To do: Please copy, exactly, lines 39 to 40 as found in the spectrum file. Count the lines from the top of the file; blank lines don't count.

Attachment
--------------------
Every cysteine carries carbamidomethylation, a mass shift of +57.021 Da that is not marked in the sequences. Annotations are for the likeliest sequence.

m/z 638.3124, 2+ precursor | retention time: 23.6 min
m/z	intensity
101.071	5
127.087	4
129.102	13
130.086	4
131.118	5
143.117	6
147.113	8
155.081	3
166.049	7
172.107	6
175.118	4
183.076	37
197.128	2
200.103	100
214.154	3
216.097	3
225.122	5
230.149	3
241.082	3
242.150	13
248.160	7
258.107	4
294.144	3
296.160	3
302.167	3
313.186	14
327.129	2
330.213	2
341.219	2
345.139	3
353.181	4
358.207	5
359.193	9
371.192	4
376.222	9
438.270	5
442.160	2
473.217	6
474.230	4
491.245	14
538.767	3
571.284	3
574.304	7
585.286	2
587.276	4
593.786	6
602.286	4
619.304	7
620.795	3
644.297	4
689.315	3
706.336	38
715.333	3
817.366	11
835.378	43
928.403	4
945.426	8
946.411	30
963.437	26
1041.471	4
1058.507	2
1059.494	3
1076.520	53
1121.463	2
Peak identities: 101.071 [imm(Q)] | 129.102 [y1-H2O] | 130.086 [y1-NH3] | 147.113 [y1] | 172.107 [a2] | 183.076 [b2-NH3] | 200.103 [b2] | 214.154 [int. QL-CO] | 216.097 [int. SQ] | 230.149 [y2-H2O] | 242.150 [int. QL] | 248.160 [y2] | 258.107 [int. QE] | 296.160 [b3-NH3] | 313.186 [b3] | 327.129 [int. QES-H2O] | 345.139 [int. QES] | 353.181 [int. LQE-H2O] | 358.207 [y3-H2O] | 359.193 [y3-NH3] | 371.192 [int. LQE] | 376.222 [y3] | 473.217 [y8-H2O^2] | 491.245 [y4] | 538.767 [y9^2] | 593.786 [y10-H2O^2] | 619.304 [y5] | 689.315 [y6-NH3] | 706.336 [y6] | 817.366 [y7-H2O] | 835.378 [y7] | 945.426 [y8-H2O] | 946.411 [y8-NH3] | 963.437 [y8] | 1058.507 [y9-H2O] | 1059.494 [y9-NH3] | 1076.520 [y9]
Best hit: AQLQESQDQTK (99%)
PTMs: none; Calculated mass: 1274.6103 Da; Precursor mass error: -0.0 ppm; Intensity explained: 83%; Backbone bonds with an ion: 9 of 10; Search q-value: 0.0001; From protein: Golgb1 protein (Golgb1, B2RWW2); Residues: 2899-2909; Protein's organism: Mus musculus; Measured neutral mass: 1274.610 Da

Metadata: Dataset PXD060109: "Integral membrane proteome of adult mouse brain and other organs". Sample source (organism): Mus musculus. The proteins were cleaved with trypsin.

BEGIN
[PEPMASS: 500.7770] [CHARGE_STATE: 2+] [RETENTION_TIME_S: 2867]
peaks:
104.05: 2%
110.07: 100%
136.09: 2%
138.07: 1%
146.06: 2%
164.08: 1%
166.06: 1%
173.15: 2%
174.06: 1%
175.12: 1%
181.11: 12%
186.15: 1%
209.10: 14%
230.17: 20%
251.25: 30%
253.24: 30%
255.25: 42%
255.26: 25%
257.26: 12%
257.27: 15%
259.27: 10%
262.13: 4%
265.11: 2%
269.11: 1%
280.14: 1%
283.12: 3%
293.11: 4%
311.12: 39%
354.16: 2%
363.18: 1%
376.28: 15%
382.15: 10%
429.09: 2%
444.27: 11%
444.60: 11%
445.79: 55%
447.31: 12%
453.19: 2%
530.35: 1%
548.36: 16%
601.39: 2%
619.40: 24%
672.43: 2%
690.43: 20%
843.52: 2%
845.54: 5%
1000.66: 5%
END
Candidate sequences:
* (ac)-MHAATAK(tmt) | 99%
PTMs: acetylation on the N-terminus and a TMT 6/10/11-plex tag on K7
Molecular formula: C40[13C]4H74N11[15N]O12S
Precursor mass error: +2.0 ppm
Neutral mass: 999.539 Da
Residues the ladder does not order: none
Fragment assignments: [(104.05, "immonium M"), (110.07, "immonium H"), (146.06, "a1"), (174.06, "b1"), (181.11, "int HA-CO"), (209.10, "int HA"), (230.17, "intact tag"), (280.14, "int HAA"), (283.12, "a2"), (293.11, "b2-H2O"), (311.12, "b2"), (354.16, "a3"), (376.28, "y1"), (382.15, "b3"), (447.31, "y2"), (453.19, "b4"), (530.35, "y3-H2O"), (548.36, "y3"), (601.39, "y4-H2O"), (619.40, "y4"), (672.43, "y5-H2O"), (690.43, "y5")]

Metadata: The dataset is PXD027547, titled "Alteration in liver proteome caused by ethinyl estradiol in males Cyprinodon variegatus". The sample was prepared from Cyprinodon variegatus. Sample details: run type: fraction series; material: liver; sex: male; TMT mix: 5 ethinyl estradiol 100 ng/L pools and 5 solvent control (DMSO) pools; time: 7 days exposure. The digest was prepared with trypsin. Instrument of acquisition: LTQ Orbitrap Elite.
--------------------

438.270	5
442.160	2